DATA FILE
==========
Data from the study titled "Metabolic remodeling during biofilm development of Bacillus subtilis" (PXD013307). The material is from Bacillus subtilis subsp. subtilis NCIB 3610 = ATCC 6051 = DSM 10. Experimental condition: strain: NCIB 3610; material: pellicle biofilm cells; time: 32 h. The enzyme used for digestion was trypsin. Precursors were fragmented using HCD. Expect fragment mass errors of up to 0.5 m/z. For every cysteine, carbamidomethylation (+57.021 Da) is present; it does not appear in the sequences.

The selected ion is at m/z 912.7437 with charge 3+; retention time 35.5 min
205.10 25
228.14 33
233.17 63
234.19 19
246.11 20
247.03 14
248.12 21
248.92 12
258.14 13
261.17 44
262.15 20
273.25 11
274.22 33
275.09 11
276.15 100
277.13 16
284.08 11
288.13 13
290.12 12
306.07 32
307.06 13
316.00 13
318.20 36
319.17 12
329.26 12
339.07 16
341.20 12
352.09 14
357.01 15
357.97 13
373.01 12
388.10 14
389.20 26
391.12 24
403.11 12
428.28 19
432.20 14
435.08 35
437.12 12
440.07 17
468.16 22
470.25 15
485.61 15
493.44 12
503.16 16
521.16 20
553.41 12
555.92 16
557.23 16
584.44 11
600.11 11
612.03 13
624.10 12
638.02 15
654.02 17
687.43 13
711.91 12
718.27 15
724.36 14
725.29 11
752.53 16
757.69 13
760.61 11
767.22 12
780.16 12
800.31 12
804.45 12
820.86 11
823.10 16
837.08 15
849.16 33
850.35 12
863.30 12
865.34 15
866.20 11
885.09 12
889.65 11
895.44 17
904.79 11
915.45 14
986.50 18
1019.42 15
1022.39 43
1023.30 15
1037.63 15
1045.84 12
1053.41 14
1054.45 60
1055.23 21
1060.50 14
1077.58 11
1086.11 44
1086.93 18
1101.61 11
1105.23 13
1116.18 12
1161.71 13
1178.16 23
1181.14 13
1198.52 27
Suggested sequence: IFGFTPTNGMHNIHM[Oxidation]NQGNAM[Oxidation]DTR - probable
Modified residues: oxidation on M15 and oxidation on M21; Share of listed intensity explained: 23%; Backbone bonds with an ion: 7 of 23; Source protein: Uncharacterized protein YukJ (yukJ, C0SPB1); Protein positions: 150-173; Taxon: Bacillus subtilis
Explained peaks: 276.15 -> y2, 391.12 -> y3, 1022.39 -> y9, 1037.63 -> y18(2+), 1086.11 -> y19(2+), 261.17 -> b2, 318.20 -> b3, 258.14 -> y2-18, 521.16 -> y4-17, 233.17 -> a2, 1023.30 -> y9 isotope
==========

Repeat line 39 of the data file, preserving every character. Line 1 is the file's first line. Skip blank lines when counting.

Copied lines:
432.20 14